On this day in motor sport – April 6-April 12by Peter Higham on 6th April 2018
Looking through the database for the motor sport news on this day
1909 Pre-war titan Hermann Lang was born near Stuttgart and he joined Mercedes-Benz as a mechanic as it prepared to return to Grand Prix racing in 1934. Lang was chosen as a reserve driver following a test at the start of 1935 and soon became a full member of the team. He scored consecutive victories at Tripoli from 1937-39 and won the Belgian and Swiss Grands Prix during 1939. He returned to racing after World War II and won the 1952 Le Mans 24 Hours.
1952 The first Formula 1 race of 1952, the Valentino Grand Prix, was a non-championship race that would have a great baring on the next two seasons. Ferrari was the only works team to arrive at Turin’s parkland circuit for Alfa Romeo had withdrawn and BRM scratched its three-car entry. Luigi Villoresi led a Ferrari 1-2-3-4-5 with no significant opposition. The World Championship organisers took heed of the Valentino GP grid and switched to Formula 2 rules for 1952 and 1953 rather than risk a series of undersubscribed, one-sided processions.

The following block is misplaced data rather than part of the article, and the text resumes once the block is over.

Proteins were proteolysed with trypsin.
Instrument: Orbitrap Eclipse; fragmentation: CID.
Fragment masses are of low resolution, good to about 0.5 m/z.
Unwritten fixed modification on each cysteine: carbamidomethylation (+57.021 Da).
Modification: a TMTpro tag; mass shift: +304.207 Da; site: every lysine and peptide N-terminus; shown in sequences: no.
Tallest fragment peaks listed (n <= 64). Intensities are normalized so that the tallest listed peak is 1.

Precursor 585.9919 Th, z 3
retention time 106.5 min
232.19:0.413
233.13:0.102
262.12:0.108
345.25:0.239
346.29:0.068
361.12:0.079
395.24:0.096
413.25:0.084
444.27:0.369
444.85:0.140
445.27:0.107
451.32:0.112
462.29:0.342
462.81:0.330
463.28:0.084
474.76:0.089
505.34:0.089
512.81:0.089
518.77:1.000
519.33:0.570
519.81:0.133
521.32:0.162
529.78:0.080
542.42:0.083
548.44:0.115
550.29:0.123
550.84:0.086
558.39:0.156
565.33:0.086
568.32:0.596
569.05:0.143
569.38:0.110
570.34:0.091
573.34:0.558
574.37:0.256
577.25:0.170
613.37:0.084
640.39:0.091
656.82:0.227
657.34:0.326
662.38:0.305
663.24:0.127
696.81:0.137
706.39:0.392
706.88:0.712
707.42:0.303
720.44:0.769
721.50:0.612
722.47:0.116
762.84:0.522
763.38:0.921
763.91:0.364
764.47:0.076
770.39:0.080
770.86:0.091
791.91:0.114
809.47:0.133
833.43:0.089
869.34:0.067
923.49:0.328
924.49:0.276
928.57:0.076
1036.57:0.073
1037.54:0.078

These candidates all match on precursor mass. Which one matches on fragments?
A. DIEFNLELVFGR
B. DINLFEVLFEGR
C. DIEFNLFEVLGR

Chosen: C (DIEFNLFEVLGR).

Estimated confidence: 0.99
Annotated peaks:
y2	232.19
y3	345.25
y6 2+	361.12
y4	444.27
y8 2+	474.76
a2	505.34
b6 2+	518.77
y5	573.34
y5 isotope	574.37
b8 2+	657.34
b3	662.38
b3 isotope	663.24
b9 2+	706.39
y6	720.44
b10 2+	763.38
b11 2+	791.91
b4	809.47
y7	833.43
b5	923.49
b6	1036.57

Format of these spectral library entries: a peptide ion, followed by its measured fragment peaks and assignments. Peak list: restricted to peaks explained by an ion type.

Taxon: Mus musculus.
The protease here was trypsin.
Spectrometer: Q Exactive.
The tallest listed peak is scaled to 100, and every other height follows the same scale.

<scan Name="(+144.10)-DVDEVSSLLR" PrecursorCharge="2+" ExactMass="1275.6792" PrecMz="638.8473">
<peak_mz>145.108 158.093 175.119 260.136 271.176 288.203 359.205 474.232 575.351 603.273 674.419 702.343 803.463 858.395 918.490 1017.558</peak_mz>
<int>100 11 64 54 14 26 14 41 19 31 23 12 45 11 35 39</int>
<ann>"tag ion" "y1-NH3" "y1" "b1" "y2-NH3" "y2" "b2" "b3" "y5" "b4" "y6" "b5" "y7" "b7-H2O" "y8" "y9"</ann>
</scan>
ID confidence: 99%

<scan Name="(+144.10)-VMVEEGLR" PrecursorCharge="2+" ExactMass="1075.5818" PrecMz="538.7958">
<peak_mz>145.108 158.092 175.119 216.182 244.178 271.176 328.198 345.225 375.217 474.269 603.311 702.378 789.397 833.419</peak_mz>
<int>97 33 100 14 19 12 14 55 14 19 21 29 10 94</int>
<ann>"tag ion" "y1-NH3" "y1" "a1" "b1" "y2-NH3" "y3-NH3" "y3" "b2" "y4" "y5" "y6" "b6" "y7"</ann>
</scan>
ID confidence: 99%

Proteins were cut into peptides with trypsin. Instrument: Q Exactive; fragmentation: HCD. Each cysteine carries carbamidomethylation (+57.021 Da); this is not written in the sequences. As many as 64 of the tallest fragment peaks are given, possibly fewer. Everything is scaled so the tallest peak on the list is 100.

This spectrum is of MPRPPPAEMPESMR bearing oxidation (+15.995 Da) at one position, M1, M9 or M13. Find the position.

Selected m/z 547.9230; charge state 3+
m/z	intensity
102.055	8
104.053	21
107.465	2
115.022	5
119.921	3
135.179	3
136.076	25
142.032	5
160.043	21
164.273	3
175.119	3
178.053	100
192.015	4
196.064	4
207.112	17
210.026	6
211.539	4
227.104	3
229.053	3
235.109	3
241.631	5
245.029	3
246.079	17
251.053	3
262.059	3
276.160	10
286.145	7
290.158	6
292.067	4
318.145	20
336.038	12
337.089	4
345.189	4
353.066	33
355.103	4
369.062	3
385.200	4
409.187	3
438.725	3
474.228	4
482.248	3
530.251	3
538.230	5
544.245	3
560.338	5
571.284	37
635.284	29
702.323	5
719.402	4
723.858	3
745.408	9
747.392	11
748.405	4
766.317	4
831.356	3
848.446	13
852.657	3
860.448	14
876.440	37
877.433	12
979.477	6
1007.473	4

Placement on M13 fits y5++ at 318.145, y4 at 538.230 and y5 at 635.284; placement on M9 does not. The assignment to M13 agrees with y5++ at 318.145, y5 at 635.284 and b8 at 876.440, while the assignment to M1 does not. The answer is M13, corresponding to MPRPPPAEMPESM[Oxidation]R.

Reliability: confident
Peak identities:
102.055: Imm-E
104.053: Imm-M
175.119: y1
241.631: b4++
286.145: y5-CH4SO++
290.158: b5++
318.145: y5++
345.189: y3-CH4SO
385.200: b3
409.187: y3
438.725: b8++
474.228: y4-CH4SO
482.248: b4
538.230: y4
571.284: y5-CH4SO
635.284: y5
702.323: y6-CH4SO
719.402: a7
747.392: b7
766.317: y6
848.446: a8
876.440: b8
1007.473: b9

2003 The 700th race to count towards the World Championship was a chaotic affair that was only settled a week later. Heavy rain and accidents triggered four safety car periods and Rubens Barrichello and David Coulthard both led before Fernando Alonso crashed into Mark Webber’s wrecked Jaguar. The race was stopped with Kimi Räikkönen’s McLaren initially declared the winner. Jordan protested and Giancarlo Fisichella was found to have started an all-important 56th lap just six seconds before the red flag and so was leading at the crucial moment. Winner for the first time, Fisichella received his trophy two weeks later at Imola.
1968 Jim Clark was killed at Hockenheim during the Formula 2 Deutschland Trophy 50 years ago. The 32-year-old was the sport’s greatest star at the time and his death was mourned around the world. World Champion in 1963 and 1965, he had won a then-record 25 Grands Prix as well as the 1965 Indianapolis 500.
1974 33,000 spectators watched James Hunt score Hesketh’s first Formula 1 victory in the International Trophy at Silverstone. He was 1.7sec quicker than anyone in practice and made a poor start from pole position. Jochen Mass led the opening lap for Surtees but Ronnie Peterson’s Lotus was soon through. The recovering Hunt made light work of the midfield and was on Peterson’s tail by half distance. He took the lead as they entered Woodcote for the 28th time and eased to a popular home win. Peterson, who had suffered lurid oversteer throughout, retired with engine failure.